Park's latest book is The Stem Cell Hope: How Stem Cell Medicine Can Change Our Lives.

Alice Park

Alice Park is a staff writer at TIME. Since 1993, she has reported on the breaking frontiers of health and medicine in articles covering issues such as AIDS, anxiety and Alzheimer's disease. Park has received two CASE media fellowships — the first in 2000 to Harvard Medical School, where she designed a program focused on the latest understanding of AIDS, and the second in 2003 to UCLA's Medical School, where she researched the growing number of clinical applications of genomic research. In addition, Park's work has been recognized with awards of excellence from the National Arthritis Foundation as well as the National Headache Foundation.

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TV and Video Games Lead to Attention Problems

Numerous studies have documented the negative effects of television exposure at a young age; TV viewing has been linked to behavioral and attention problems later in life. Now researchers confirm the same effect of video games on attention problems in both younger children and teens.

Studying two groups of students — a group of 1323 …

Can Your Neck Tell You If You’re Overweight?

As helpful as the body mass index is for telling you if you’re overweight or obese, doctors agree that it’s not perfect. Because it measures height and weight, researchers have noted that doesn’t take into account muscle, which can push the BMI of a fit but built individual into the above normal range.

How Parental Smoking Affects Kids

There’s plenty of data showing how harmful smoking can be, and that goes for both smokers and the people around them. Two studies published in Pediatrics point out how indirect the effects can be. A study of paternal smoking in Hong Kong finds that children whose fathers smoke are heavier at seven and 11 years old than their …

When to Stop Breastfeeding

There are many good reasons for new mothers to breastfeed their infants —studies have shown that babies digest mother’s milk better than formula, and that breast milk can build up babies’ immune systems and protect them from infection, leading to better health overall. Breast milk is full of antibodies and other agents that …

A Blood Test for Cancer?

Any cancer doctor will tell you that the earlier you pick up a tumor, the better your chances are of treating it and getting it under control.

So researchers at the annual meeting of the American Society of Clinical Oncology in Chicago are announcing some welcome news on that front. Scientists at the biotechnology company Chronix …

Cold sores may contribute to schizophrenia symptoms

While schizophrenia is a complex psychiatric disorder that has its roots in genetic changes, researchers at Johns Hopkins University have uncovered a potentially new culprit for some of the condition’s most common symptoms.

Reporting in the journal Schizophrenia Research, the psychiatrists describe a connection between the herpes …

College students short on empathy

Students today seem to care more about things like the environment and animal welfare and poverty around the world, but how much empathy do they really have toward their fellow man?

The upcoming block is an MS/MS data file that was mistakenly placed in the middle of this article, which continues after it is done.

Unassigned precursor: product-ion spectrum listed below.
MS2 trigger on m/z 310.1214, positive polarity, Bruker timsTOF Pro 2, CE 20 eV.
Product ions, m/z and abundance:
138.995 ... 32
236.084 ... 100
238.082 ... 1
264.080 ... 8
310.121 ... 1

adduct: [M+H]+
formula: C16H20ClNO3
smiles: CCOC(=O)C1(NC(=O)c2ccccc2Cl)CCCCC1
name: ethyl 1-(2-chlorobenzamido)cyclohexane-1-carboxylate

Surprisingly, not that much, according to a survey by researchers at University of Michigan. In fact, today’s college students, the scientists found, …

Possible criminal investigation for Tylenol maker

Things just seem to be getting worse for Johnson & Johnson and one of its branches, McNeil Consumer Healthcare. After a routine inspection by the Food and Drug Administration (FDA) of a McNeil plant in Pennsylvania found serious lapses in quality control — including bacterial contamination and lack of proper evaluation of a …

CDC confirms effectiveness of HPV vaccine in men

The Centers for Disease Control and Prevention (CDC) confirmed its provisional recommendation from 2009 that the HPV vaccine (Gardasil) against human papillomavirus infection is both safe and effective in males in preventing genital warts.

The HPV vaccine was approved by the Food and Drug Administration (FDA) in 2006 for use in …

How exercise works at the cellular level

We all know that exercise is good for us, but do we know why? How do those hours of sweating it out on a treadmill or pushing yourself in a weight training regimen actually help your cells and tissues to get healthier?

Two papers by separate groups may provide some intriguing answers. One team, led by researchers at the …

Shark cartilage no help against cancer

Despite the fact that sharks do not tend to get cancer, it turns out that their cartilage does not contain any magical cancer-fighting agent that could help patients battling the disease.

That’s the conclusion of the latest research from a government-funded study on the subject. Reporting in the Journal of the National Cancer

AAA survey: parents unsure of car seat requirements

A new survey released by AAA and Dorel Juvenile Group shows that while most parents acknowledge the importance of car seats in keeping their children safe, most don’t know how to use them properly. (Dorel is the leading manufacturer of child safety seats.)

The report, which includes data from 649 adults living with at least one …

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